This became our routine.
Whenever I was in the back garden, he would lumber up, his huge old body shadowing me. He would snort and stamp and even run at the wire, but I never flinched. Not once.
And as the seasons changed in that God-forsaken place, he was always there. A constant. Frost covered the grass and I was out in the garden less often. I would watch him from the conservatory. I would howl and shout at him, willing him to come after me. Wishing he would break through the fence and come crashing into the glass.
I was planting begonias in the flower bed close to the fence, surprised he hadn’t come. I heard the sound of a tractor in the distance, its hum getting closer like an approaching bee. I stood up to see. The tractor and trailer stopped at the bottom of the field. And then I saw him, lying on his back, his legs pointing to the sky, stiff. They got the tarpaulin under him and using the winch on the trailer, they hoisted him up.
Then they were gone.
He was gone.
I lived in that house only a short while after that. It was never the same again for me.
By Gerry Moloney
At night he dreams about her.
It’s been fifty-seven years since he last saw her, last embraced her, last kissed her. It was that night in August. The next day he had left there forever. She was wearing a blue polka-dot dress. Her golden hair loose. Rarely a night has gone by since then without him dreaming of her.
Fifty-seven years. He reflects on the speed of time. A morse code. A dot, a dash? More like a flash. All a bit hazy now. Fifty-seven years of ritual. Rising, eating, working, resting. And dreaming of her.
Now he knows his end is near. He wonders if they will meet again? Will she be there, or has she yet to get there? And what will Peter’s judgment be at the Gates?
In his slumber he hears low mumbled tones at the foot of his bed. His brothers are praying for him.
Through the stillness he hears the door creak and opens his eyes slightly to see the doctor. “How are we now?” the doctor enquires, feeling the pulse and exchanging a glance with Father John who stands in the shadows. “Fading fast,” he murmurs.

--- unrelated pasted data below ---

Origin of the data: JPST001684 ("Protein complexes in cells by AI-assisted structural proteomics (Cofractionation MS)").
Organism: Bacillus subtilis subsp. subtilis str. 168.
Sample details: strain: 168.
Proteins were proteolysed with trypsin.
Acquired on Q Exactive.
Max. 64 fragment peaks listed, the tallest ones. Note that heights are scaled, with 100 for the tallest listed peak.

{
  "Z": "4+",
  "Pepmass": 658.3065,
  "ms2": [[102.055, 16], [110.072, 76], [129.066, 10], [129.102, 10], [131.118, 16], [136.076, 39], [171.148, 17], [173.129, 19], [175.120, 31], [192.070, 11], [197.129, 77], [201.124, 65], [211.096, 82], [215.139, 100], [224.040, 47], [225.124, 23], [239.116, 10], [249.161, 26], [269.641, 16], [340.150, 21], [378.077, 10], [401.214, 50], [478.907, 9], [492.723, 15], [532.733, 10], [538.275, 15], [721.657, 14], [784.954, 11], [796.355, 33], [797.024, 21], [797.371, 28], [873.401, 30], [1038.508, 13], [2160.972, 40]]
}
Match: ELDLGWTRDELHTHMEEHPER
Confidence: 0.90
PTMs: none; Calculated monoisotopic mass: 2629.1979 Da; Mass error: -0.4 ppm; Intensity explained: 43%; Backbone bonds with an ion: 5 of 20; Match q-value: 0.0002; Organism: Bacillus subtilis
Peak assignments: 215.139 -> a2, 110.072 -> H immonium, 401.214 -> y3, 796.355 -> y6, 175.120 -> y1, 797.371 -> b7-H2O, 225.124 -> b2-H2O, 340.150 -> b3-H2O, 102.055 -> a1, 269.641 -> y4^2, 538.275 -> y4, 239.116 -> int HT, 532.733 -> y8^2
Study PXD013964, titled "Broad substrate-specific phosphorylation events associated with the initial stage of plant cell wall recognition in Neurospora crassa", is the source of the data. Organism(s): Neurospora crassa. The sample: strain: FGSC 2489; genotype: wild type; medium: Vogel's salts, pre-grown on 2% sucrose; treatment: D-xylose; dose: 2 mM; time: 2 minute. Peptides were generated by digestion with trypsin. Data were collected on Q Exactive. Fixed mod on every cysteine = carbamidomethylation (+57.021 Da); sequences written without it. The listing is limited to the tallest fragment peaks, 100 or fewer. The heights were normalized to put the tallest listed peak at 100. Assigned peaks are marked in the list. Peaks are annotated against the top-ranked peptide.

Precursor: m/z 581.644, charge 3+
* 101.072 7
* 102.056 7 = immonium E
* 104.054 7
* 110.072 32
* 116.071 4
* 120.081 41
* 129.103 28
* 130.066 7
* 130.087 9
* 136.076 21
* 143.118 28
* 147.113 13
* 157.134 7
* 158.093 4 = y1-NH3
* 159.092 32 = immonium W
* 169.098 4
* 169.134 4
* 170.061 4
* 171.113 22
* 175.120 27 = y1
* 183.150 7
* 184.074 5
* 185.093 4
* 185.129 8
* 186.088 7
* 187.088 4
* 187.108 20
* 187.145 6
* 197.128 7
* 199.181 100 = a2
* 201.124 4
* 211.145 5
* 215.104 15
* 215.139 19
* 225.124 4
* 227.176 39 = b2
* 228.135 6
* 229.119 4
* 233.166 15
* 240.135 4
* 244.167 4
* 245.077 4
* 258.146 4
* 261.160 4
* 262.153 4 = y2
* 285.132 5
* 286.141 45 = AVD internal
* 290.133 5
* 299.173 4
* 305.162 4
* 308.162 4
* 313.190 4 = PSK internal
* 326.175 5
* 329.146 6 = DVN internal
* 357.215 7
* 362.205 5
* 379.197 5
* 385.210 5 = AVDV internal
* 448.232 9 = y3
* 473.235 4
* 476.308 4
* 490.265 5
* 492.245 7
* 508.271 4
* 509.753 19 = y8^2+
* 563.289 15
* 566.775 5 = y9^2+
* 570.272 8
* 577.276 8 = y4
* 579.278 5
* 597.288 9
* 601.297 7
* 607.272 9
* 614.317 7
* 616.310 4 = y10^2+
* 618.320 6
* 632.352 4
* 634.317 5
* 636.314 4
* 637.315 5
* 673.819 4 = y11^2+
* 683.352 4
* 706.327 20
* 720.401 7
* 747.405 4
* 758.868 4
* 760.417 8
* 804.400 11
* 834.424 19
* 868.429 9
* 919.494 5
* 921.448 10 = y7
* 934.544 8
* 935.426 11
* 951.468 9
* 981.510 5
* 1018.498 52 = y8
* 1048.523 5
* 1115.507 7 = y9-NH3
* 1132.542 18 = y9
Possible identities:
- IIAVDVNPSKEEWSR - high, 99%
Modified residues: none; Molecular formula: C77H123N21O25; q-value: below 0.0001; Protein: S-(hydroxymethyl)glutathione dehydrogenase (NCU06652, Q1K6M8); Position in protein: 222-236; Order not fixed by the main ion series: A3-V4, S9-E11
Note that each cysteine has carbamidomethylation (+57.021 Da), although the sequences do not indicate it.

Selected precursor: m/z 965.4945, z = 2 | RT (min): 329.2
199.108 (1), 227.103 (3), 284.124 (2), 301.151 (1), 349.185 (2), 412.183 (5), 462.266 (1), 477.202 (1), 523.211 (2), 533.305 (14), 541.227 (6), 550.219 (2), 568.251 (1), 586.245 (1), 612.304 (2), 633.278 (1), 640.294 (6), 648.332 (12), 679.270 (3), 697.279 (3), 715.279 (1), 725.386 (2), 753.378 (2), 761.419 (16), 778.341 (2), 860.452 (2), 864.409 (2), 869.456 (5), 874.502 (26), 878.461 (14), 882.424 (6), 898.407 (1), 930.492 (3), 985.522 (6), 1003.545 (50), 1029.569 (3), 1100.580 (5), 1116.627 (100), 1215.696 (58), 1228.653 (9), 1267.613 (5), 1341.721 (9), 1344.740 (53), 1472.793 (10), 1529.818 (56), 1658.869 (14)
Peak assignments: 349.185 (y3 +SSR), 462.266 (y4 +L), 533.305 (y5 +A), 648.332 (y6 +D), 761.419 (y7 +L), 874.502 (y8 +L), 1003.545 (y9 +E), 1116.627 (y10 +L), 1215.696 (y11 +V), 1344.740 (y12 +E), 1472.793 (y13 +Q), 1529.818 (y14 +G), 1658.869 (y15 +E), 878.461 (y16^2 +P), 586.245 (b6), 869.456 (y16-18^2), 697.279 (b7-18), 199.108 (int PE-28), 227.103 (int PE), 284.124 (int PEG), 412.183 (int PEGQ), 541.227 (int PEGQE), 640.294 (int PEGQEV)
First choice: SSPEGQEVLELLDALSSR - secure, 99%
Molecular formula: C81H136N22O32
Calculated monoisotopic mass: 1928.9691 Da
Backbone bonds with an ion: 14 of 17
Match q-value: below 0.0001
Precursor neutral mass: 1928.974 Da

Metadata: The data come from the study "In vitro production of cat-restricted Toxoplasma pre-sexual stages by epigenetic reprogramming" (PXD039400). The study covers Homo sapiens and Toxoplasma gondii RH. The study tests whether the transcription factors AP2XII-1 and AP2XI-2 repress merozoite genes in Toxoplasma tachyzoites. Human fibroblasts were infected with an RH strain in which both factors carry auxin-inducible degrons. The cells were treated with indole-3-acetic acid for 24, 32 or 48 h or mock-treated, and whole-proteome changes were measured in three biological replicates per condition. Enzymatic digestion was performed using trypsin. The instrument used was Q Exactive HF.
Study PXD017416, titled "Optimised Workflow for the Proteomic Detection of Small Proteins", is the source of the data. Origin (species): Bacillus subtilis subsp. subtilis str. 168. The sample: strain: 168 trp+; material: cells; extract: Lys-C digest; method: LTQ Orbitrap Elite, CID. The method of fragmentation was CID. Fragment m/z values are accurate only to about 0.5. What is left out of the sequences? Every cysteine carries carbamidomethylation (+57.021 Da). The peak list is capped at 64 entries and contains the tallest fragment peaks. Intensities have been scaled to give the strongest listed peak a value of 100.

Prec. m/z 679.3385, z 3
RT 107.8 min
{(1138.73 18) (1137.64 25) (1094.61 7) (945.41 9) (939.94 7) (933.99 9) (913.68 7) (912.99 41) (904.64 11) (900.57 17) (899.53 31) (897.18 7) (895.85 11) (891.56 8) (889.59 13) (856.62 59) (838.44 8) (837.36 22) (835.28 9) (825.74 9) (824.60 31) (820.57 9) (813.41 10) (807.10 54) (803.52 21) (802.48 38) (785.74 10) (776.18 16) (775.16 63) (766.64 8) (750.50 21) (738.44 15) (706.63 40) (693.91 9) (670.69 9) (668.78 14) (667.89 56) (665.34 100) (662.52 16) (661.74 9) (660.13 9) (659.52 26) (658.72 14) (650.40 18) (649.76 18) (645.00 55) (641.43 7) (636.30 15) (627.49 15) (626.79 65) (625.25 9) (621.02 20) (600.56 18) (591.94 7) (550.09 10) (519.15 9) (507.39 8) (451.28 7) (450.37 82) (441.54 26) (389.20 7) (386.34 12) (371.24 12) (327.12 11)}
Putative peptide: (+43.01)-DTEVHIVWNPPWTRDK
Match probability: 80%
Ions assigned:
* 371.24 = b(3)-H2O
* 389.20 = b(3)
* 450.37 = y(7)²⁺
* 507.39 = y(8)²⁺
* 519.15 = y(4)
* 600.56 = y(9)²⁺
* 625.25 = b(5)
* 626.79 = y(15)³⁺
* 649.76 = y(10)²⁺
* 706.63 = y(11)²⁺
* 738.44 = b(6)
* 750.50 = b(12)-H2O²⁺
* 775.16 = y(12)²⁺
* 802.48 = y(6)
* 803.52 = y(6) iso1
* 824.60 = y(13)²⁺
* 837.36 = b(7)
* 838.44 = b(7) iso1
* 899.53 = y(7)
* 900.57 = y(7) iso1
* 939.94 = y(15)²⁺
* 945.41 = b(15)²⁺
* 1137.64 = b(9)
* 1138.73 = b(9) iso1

Father John leans over the pillow. “Sorry Pat, we will all miss you. But we know you are a truly wise man who has lived a good life.” He smiles reassuringly.
The dying man smiles back. Father John administers the last rites. He places a few drops of consecrated wine on the man’s lips. “Do this in memory of me.” Will her lips taste as sweet as they did fifty-seven years ago? Will she be there in her blue polka-dot dress to welcome him? Will her hair be golden still?
He becomes acutely aware of his senses. He sees a bright cloud appear on an azure sky. He hears music swelling softly. Strings playing slowly and rising to a crescendo. A weight lifting from his body. He becomes all yielding. His face lights faintly with an ethereal smile.
Father John steps forward and closes Pat’s eyelids. He blesses himself and murmurs a prayer. Then he turns to the brothers at the end of the bed and addresses the older one. “Ring out the Monastery Bell so that our Community may know that Brother Pat has gone to his eternal reward.”
By Barbara Clinton
Close to midnight, and through the giant lettering on the window, Jason sees his first customer in half an hour before he pushes through the door. Without hesitation, the man orders just spring rolls and stuffs a take-away menu in the pocket of his raincoat.
Cold air has followed the customer in, and Jason rolls down his shirtsleeves and rubs his arms. He shouts the order through the hatch door over his shoulder, rings up the three euro handed over in change, and waits.
The man steps back and begins the usual investigation of the upright poker machine. He’s intrigued by the rows of flat-faced buttons that offer to open up the world of Las Vegas here in chilly Dublin. He hits a button, the machine chirrups and the screen flashes ‘Please Insert Money To Play’.
He inserts no money. Jason’s still hoping the machine might catch on – to relieve takeaway boredom while making him extra cash.
A phone ringing announces the arrival of his next customer. She searches blind within the cavern of her bag as she comes through the door, drawing the phone out too late, to address nobody with ‘Hi, this is Amanda.’